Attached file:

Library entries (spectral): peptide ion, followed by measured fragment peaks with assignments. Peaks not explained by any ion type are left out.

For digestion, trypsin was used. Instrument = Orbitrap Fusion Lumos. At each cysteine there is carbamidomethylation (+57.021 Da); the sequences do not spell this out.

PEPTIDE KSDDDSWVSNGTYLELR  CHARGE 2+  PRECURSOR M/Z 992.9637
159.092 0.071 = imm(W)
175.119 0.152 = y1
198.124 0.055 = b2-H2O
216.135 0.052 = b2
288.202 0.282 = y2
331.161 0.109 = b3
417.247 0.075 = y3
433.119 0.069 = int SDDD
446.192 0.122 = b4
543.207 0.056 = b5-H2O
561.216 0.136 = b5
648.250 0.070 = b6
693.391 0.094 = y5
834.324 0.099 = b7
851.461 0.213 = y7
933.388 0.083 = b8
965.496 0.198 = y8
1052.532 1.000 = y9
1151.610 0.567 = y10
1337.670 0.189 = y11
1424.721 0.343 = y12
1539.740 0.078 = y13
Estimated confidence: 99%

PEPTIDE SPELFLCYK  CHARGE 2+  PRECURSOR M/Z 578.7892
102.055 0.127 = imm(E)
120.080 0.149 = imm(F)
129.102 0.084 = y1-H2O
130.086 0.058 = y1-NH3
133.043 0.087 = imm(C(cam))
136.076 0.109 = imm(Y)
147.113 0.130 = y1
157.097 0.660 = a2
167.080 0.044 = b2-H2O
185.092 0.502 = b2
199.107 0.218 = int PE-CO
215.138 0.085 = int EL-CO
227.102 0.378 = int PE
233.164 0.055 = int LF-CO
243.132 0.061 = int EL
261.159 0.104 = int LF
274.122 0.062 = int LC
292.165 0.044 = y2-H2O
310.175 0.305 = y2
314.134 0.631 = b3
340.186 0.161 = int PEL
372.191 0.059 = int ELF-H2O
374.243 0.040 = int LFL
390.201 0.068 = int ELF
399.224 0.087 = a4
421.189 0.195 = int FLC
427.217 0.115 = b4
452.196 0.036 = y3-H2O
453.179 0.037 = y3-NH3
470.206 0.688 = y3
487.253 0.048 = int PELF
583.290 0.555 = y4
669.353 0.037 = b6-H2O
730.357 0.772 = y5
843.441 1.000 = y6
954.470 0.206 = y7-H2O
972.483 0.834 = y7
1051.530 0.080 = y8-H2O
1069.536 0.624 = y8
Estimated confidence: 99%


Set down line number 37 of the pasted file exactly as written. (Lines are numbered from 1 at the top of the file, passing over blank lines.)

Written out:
185.092 0.502 = b2